Humanizing ancestors also gives us permission to have genuine conversations with them, as opposed to just having to obey guidance, you also have to question where they are coming from. ‘Letter to Yanga, from Six-Year-Old Ariana’, gives us examples of how Ariana Brown questions her ancestors on everyday life, such as “Do you have a favorite fruit?”. Or giving Yanga a physical description of where to find her, “We don’t have a porch but you can sit on the step by the front door until I come home”, this quote reminds me so much of my family talking relatively normal about the dead, the ancestors.

  9. My apologies, I originally posted this on the wrong Discussion.

    Much of We Are Owed is about honoring and linking us to our history. The poems for Gaspar Yanga and Esteban Dorantes demonstrate Brown’s refusal to erase these two historic figures and instead elevate them into current times as they are not only relevant but a part of her history. Yanga and Dorantes history is Brown’s history as she can identify with the first Black Mexicans she has been searching for. In one of the most tender moments, a 6 y.o. Ariana writes to Yanga in “Letter to Yanga, from Six-Year-Old Ariana.” The speaker’s tone is tender and innocent, but it is also heartbreaking because we know these moments are just out of pure will of her imagination. “Yanga I wanna know what you look like. Can you send me a picture / please. We don’t have a porch but you can sit on the step by the front door until I come home.” Just as a six-year-old would, Ariana spits out question after question to Yanga: “Have you ever seen someone being born?” “Do you have a garden?” “Do you have a favorite fruit?” In the poem’s final line, Ariana pleads for a photo of Yanga. She writes, “Can you let me know when you get this. I really want those pictures.” We can see how much she longs to be connected with her ancestry and how much she identifies with Yanga as someone so similar to herself and also mourning the history that has been lost and perhaps buried but is owed.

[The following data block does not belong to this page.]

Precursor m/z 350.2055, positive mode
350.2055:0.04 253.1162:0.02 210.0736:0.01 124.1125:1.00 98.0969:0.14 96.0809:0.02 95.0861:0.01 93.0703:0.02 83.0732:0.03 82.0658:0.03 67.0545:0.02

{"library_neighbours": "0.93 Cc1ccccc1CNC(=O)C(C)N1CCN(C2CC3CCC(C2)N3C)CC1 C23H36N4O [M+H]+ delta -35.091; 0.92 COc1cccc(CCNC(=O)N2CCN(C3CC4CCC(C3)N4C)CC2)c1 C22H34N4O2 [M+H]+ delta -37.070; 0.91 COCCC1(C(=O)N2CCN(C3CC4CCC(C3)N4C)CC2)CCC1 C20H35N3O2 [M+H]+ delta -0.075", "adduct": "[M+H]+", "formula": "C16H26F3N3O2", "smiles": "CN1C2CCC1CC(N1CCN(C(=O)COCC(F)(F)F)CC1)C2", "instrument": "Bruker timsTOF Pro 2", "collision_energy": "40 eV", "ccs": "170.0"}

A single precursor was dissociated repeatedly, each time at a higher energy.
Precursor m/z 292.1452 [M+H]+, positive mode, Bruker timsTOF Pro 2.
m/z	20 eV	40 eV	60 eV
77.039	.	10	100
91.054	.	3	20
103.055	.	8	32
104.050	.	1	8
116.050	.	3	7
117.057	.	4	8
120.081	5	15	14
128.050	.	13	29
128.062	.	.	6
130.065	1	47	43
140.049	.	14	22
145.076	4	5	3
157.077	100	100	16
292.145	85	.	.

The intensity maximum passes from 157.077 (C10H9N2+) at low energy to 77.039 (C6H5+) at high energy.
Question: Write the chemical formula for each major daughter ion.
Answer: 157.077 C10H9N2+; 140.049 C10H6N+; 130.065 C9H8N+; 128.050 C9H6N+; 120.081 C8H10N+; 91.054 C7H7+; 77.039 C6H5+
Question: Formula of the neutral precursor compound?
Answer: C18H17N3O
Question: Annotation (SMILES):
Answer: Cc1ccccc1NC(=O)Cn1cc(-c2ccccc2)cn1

Longing for what it is that “we are owed” resonates through Brown’s work . And despite the burdens of white supremacy, which continue to oppress Brown still finds it in herself to comfort us with couplets such as:

    every morning, i listen to chance the rapper’s coloring
    book. hum to myself, we know, we know, we got it

    i can’t find an image of yanga online. instead, i
    try harder to love my own face, nose, lips, hair.


  10. In Ariana Brown’s “We Are Owed”, she starts with a quote that discusses the Black experience as a haunting. This quote is extremely important and has a large impact on the messages Ariana is trying to convey throughout her poems. Her poems discuss the fact that her Blackness is a large role in her identity, as it is not something she can hide. Her Blackness is the first thing people see about her, the first thing they identify her with. Yet because of that, she also identifies with the history of being Black and all that has been associated with that in the past. In her poem “Field Notes”, she points out various examples of where people within her community question the way she looks and treat her differently. This directly affects the way she sees herself and how she moves throughout society. No matter where she goes or what she does, her being Black will always affect her, it isn’t something she can hide or put away, unlike white-passing Latino’s, who are able to disguise their Latinidad with more ease. In this sense, her Blackness “haunts” her, and the history of Black people follows them throughout their daily lives and impacts the way they are seen and treated in their communities.